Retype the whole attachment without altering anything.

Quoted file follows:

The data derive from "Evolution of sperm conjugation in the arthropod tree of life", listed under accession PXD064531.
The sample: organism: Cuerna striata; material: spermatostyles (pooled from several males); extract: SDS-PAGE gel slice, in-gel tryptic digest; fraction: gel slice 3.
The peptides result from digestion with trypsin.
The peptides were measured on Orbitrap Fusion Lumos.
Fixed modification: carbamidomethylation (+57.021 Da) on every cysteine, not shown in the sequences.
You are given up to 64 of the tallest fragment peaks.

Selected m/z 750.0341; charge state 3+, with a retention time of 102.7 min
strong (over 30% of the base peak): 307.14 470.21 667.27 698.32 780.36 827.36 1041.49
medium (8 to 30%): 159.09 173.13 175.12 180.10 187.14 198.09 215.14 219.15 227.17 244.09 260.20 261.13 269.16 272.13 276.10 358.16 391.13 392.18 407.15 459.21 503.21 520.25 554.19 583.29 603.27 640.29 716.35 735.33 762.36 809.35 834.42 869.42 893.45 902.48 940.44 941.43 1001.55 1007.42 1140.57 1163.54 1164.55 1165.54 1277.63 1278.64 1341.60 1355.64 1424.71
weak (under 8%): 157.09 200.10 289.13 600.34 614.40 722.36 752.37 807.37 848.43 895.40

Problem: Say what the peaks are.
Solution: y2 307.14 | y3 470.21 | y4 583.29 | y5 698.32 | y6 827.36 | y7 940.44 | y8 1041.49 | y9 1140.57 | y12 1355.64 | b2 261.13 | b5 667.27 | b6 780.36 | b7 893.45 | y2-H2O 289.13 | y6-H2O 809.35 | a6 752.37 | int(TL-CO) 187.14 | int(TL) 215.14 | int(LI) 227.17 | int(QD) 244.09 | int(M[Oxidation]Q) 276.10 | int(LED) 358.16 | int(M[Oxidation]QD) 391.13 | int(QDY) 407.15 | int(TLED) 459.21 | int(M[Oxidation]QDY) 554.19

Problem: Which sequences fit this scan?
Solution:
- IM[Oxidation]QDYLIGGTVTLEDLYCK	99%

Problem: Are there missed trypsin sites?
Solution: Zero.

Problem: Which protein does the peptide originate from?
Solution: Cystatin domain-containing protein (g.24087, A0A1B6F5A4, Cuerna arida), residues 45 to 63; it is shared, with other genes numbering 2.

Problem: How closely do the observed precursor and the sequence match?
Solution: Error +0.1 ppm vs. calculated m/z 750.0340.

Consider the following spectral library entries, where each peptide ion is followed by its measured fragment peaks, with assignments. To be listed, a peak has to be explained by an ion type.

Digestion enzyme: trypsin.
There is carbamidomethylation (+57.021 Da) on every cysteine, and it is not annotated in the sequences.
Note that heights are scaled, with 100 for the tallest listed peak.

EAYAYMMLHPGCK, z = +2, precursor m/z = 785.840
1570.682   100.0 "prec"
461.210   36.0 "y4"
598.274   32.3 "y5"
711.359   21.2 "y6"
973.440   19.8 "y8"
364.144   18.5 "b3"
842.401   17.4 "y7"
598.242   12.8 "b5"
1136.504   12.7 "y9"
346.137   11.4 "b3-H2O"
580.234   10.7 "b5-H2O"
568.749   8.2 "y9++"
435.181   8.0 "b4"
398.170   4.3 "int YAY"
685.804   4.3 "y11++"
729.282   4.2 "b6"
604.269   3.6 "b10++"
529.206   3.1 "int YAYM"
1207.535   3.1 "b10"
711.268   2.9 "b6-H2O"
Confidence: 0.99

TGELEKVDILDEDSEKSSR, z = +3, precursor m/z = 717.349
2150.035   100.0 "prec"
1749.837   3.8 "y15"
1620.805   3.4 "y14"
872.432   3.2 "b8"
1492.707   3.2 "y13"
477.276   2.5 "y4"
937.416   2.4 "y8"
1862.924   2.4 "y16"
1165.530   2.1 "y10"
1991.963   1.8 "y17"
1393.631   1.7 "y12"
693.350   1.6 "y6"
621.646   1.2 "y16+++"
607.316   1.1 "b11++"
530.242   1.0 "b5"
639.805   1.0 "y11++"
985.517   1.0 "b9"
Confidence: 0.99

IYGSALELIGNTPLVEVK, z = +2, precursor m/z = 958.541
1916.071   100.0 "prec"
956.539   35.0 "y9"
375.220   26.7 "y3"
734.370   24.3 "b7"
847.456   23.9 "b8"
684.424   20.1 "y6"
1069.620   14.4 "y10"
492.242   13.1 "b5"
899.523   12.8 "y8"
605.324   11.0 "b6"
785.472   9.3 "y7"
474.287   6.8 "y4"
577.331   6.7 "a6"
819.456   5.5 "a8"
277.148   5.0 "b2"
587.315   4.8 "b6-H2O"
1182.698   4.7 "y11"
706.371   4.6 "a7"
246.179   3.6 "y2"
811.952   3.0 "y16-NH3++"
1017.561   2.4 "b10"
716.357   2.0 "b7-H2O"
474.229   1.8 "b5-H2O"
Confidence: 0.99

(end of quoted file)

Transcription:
The data derive from "Evolution of sperm conjugation in the arthropod tree of life", listed under accession PXD064531.
The sample: organism: Cuerna striata; material: spermatostyles (pooled from several males); extract: SDS-PAGE gel slice, in-gel tryptic digest; fraction: gel slice 3.
The peptides result from digestion with trypsin.
The peptides were measured on Orbitrap Fusion Lumos.
Fixed modification: carbamidomethylation (+57.021 Da) on every cysteine, not shown in the sequences.
You are given up to 64 of the tallest fragment peaks.

Selected m/z 750.0341; charge state 3+, with a retention time of 102.7 min
strong (over 30% of the base peak): 307.14 470.21 667.27 698.32 780.36 827.36 1041.49
medium (8 to 30%): 159.09 173.13 175.12 180.10 187.14 198.09 215.14 219.15 227.17 244.09 260.20 261.13 269.16 272.13 276.10 358.16 391.13 392.18 407.15 459.21 503.21 520.25 554.19 583.29 603.27 640.29 716.35 735.33 762.36 809.35 834.42 869.42 893.45 902.48 940.44 941.43 1001.55 1007.42 1140.57 1163.54 1164.55 1165.54 1277.63 1278.64 1341.60 1355.64 1424.71
weak (under 8%): 157.09 200.10 289.13 600.34 614.40 722.36 752.37 807.37 848.43 895.40

Problem: Say what the peaks are.
Solution: y2 307.14 | y3 470.21 | y4 583.29 | y5 698.32 | y6 827.36 | y7 940.44 | y8 1041.49 | y9 1140.57 | y12 1355.64 | b2 261.13 | b5 667.27 | b6 780.36 | b7 893.45 | y2-H2O 289.13 | y6-H2O 809.35 | a6 752.37 | int(TL-CO) 187.14 | int(TL) 215.14 | int(LI) 227.17 | int(QD) 244.09 | int(M[Oxidation]Q) 276.10 | int(LED) 358.16 | int(M[Oxidation]QD) 391.13 | int(QDY) 407.15 | int(TLED) 459.21 | int(M[Oxidation]QDY) 554.19

Problem: Which sequences fit this scan?
Solution:
- IM[Oxidation]QDYLIGGTVTLEDLYCK	99%

Problem: Are there missed trypsin sites?
Solution: Zero.

Problem: Which protein does the peptide originate from?
Solution: Cystatin domain-containing protein (g.24087, A0A1B6F5A4, Cuerna arida), residues 45 to 63; it is shared, with other genes numbering 2.

Problem: How closely do the observed precursor and the sequence match?
Solution: Error +0.1 ppm vs. calculated m/z 750.0340.

Consider the following spectral library entries, where each peptide ion is followed by its measured fragment peaks, with assignments. To be listed, a peak has to be explained by an ion type.

Digestion enzyme: trypsin.
There is carbamidomethylation (+57.021 Da) on every cysteine, and it is not annotated in the sequences.
Note that heights are scaled, with 100 for the tallest listed peak.

EAYAYMMLHPGCK, z = +2, precursor m/z = 785.840
1570.682   100.0 "prec"
461.210   36.0 "y4"
598.274   32.3 "y5"
711.359   21.2 "y6"
973.440   19.8 "y8"
364.144   18.5 "b3"
842.401   17.4 "y7"
598.242   12.8 "b5"
1136.504   12.7 "y9"
346.137   11.4 "b3-H2O"
580.234   10.7 "b5-H2O"
568.749   8.2 "y9++"
435.181   8.0 "b4"
398.170   4.3 "int YAY"
685.804   4.3 "y11++"
729.282   4.2 "b6"
604.269   3.6 "b10++"
529.206   3.1 "int YAYM"
1207.535   3.1 "b10"
711.268   2.9 "b6-H2O"
Confidence: 0.99

TGELEKVDILDEDSEKSSR, z = +3, precursor m/z = 717.349
2150.035   100.0 "prec"
1749.837   3.8 "y15"
1620.805   3.4 "y14"
872.432   3.2 "b8"
1492.707   3.2 "y13"
477.276   2.5 "y4"
937.416   2.4 "y8"
1862.924   2.4 "y16"
1165.530   2.1 "y10"
1991.963   1.8 "y17"
1393.631   1.7 "y12"
693.350   1.6 "y6"
621.646   1.2 "y16+++"
607.316   1.1 "b11++"
530.242   1.0 "b5"
639.805   1.0 "y11++"
985.517   1.0 "b9"
Confidence: 0.99

IYGSALELIGNTPLVEVK, z = +2, precursor m/z = 958.541
1916.071   100.0 "prec"
956.539   35.0 "y9"
375.220   26.7 "y3"
734.370   24.3 "b7"
847.456   23.9 "b8"
684.424   20.1 "y6"
1069.620   14.4 "y10"
492.242   13.1 "b5"
899.523   12.8 "y8"
605.324   11.0 "b6"
785.472   9.3 "y7"
474.287   6.8 "y4"
577.331   6.7 "a6"
819.456   5.5 "a8"
277.148   5.0 "b2"
587.315   4.8 "b6-H2O"
1182.698   4.7 "y11"
706.371   4.6 "a7"
246.179   3.6 "y2"
811.952   3.0 "y16-NH3++"
1017.561   2.4 "b10"
716.357   2.0 "b7-H2O"
474.229   1.8 "b5-H2O"
Confidence: 0.99